Aspirin Freshens Flowers
Concrete Granary Filled by Motor
World's Biggest Torch-Cutting Job
Protractor and Depth Gage Combined in One
Combination Machine Tool Cuts Two Ways
Hand Saws Set in Minute by New Rotary Tool
Barrel-Header Is Driven by Oil Pressure
Million-Pound Pressure Proves Strength of Knotty Wood
New Adjustable Drill for Metal or Wood
Huge Steam Shovel Is Hill Climber
Relief Springs Smooth Rough Roads
Views Scenery in Auto Telescope
Daredevil Says Front Seat Is Safer
Auto Engine Cooks Meals while You Ride
John H. Schalek
TO MOST of us the plumbing systems in our homes are like our teeth—we do not realize that we have them until something goes wrong. Then, when something does go wrong, we are quite helpless. Even the handy man who does a little carpenter work and painting about his home and perhaps tinkers with his automobile rarely will attempt to repair his plumbing, simply because he thinks that plumbing work is difficult and mysterious, requiring a very special kind of skill and unusual and complicated tools.
AS I was walking down the steps of my home one morning early last December I saw a neighbor standing at the curb. He was gazing with pained expression at his automobile, a smart car of a well known make, bought only a few months before. As he heard me approach he looked up and pointed silently toward the front of the car.
BY THE relatively simple modification illustrated in Fig. 1, an auto steering wheel of the usual fixed type can be converted into a hinged or tilting wheel. This applies, however, only to a car on which the spark and gas quadrants are not mounted on the wheel.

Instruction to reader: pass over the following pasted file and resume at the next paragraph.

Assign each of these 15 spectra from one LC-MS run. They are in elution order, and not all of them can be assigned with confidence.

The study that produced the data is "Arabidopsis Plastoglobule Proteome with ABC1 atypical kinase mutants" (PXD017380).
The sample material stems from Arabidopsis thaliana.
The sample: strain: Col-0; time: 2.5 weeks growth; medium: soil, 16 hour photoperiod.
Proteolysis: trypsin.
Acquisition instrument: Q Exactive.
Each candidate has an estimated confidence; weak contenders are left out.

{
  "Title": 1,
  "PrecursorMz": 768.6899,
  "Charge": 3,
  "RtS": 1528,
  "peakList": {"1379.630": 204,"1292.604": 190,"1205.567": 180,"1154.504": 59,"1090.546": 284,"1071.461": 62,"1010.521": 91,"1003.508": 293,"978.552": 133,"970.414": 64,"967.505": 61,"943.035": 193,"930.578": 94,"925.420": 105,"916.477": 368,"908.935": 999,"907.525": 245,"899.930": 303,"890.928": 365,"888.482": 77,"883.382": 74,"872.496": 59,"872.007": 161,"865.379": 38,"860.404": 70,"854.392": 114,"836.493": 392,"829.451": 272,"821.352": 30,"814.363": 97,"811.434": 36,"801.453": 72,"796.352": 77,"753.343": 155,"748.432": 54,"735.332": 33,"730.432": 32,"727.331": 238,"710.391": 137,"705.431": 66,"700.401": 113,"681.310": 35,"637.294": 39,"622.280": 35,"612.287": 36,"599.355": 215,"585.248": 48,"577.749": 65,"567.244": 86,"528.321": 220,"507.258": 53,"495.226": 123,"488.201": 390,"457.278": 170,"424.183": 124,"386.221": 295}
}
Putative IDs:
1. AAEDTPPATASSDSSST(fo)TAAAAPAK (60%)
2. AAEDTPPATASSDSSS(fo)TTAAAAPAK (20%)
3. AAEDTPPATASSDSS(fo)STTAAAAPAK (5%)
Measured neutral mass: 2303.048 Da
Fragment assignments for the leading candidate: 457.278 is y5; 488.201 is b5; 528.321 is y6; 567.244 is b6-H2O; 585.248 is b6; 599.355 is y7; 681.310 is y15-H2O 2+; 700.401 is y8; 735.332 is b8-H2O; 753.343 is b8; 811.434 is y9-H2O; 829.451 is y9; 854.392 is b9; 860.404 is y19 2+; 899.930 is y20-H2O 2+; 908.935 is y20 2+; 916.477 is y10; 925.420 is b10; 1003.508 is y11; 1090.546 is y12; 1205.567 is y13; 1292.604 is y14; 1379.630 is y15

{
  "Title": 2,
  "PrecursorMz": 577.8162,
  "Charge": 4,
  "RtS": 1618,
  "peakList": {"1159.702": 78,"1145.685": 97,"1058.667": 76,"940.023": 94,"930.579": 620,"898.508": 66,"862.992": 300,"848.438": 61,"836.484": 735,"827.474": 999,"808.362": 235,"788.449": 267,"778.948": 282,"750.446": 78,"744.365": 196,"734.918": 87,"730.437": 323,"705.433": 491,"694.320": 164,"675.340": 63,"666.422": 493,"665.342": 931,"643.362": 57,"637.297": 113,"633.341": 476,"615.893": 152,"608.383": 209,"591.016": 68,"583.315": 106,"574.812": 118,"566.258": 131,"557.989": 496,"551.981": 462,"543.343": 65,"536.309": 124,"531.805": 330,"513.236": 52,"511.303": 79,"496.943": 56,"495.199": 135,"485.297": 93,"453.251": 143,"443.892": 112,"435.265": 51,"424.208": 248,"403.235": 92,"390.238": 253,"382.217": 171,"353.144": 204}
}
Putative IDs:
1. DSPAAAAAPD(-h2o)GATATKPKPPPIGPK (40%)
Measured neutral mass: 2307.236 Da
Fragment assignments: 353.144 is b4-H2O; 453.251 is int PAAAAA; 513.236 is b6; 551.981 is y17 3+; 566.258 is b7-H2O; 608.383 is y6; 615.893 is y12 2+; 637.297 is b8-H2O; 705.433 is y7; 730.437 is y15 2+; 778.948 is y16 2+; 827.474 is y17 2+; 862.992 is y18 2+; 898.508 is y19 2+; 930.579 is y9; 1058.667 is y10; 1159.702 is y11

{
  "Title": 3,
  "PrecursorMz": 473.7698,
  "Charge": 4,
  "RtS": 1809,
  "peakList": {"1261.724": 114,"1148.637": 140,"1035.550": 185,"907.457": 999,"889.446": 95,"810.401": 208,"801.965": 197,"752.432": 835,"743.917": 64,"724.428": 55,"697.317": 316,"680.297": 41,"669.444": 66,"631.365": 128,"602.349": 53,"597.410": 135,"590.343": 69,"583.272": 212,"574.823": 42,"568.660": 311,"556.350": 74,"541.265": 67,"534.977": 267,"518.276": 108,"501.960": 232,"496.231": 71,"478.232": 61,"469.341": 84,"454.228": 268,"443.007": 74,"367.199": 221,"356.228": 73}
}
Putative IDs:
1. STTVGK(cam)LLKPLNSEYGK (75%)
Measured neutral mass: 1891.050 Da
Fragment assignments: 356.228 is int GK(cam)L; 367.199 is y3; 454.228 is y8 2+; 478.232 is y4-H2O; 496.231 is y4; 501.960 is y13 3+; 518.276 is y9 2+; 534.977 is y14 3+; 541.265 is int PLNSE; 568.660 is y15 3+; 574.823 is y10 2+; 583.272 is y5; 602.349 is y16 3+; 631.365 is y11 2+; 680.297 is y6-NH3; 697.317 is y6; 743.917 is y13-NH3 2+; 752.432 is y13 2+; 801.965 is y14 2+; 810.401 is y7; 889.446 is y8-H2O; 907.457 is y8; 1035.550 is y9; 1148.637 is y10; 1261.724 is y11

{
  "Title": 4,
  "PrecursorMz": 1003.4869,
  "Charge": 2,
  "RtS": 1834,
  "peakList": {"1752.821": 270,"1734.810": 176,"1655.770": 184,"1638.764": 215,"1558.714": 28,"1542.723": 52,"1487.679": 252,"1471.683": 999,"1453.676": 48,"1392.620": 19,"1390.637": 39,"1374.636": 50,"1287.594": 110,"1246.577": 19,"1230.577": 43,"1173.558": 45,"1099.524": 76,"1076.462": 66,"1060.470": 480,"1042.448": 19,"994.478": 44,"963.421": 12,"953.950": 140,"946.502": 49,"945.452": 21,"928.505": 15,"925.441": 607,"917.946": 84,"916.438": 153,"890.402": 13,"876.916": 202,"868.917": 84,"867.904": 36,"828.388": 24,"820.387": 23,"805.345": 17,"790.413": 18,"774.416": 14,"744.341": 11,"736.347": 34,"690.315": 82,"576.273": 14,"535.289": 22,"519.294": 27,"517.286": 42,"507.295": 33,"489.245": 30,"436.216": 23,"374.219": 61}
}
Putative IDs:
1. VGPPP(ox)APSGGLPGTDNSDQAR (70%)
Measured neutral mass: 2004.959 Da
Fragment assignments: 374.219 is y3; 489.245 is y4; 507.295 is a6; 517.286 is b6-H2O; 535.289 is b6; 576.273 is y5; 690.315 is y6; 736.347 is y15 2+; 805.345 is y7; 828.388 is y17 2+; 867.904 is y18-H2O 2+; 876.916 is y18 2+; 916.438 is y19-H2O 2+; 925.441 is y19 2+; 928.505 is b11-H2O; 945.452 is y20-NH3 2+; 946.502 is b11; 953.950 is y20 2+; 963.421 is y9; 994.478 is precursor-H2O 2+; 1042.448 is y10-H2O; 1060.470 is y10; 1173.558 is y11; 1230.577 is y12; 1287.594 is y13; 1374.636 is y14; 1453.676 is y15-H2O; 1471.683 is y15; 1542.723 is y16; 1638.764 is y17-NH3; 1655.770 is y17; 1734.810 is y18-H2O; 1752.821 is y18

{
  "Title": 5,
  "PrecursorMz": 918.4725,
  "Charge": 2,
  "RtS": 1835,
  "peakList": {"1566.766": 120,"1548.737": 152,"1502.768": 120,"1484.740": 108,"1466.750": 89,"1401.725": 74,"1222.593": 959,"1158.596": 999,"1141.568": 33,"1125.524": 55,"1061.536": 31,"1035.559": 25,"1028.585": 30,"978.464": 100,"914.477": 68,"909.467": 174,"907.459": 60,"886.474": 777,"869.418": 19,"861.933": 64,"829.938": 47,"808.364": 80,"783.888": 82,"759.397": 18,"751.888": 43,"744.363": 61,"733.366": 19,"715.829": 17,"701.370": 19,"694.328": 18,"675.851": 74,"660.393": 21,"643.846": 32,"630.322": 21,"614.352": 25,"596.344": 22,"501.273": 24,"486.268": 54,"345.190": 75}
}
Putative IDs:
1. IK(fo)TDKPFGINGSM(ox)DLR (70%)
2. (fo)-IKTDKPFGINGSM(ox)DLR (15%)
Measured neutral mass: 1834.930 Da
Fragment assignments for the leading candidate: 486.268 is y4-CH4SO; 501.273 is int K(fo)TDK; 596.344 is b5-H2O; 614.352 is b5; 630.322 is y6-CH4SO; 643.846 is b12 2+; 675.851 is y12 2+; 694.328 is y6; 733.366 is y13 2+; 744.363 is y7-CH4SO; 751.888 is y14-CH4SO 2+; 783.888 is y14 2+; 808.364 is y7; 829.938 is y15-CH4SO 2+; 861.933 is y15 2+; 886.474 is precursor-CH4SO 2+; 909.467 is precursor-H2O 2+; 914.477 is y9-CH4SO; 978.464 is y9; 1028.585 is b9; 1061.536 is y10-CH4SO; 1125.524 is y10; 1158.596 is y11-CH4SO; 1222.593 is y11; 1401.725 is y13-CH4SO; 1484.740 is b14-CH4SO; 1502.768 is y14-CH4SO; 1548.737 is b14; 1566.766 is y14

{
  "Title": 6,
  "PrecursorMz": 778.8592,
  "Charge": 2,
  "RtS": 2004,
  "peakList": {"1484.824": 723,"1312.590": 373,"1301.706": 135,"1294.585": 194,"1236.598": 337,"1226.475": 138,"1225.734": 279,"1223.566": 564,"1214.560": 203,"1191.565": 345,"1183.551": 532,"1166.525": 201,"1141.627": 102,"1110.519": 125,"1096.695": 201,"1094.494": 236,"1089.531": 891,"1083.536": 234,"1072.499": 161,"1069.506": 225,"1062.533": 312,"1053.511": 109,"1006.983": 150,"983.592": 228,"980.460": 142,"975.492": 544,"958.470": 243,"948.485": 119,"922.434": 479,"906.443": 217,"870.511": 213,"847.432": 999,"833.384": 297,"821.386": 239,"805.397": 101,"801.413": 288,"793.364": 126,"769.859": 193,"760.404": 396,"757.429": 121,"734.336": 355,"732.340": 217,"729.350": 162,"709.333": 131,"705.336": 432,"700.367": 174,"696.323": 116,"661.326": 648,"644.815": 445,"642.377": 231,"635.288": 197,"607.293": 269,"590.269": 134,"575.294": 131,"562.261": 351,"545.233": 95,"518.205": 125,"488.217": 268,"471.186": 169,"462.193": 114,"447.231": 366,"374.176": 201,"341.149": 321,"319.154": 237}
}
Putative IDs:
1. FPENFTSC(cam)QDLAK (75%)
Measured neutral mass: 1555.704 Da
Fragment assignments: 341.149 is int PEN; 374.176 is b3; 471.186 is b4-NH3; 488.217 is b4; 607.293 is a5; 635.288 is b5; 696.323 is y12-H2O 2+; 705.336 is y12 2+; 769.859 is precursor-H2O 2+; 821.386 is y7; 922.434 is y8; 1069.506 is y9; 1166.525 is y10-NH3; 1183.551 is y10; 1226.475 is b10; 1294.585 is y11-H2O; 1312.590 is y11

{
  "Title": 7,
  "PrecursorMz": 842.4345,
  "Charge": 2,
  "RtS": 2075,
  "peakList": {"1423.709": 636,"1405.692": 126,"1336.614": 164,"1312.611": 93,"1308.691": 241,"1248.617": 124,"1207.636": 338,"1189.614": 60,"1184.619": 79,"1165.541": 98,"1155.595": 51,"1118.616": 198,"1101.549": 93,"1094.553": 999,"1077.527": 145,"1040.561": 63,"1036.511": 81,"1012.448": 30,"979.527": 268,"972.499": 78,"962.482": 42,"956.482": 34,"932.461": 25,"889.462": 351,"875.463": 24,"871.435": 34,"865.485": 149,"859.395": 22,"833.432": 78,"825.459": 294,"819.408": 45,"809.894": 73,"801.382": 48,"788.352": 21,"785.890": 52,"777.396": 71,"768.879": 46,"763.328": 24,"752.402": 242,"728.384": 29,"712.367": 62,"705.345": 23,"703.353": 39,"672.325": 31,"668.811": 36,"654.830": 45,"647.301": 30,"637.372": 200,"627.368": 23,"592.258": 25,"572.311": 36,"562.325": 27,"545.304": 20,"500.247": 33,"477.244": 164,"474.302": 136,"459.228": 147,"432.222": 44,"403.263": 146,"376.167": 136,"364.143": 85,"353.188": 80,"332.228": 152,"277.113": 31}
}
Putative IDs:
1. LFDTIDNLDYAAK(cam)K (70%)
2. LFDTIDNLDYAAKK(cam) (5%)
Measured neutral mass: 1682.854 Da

MAKING toys for the kiddies’ Christmas is the most enjoyable work that comes into the home workshop. Every man who is in the least handy with tools likes to build playthings. It is fun to put them together; they always seem to turn out successfully; and they are immensely appreciated by the children.
NOTHING could be more in keeping with the Christmas spirit this year than the presentation to the household of a good, reliable radio set. The joy that such a gift will bring to every one in the family is certain to be lasting. The radio set offers a solution to the question, “How can we make evenings at home enjoyable enough to compete with the club and the movies?” For ease of construction, simplicity of operation, and general all-around efficiency the double-rotor type of tuning unit has few rivals.
MANY short cuts are possible in laying or lining out work in the machine shop. Presumably the regular layer-out and the shop foreman know most of them, but the machine hand or floor hand, no matter how much experience he has had in his particular specialty, often runs into all sorts of difficulties when he is called upon to lay out work.
Extension Arm Aids Draftsman in Drawing Large Work
Direct-Setting Scriber Extends Range of Machinist’s Square
Extractor Pulls Stubborn Roller Bearing Sleeves and Bushings
Fluted versus Star Drill
How to Make an Improved Die Clamp
Expert Mechanics Tell How They Save Labor
Making a Height Gage Base for a Vernier Caliper
Flat Face Vise Fixture Is Useful in Filing Thin Work
Henry S. Laraby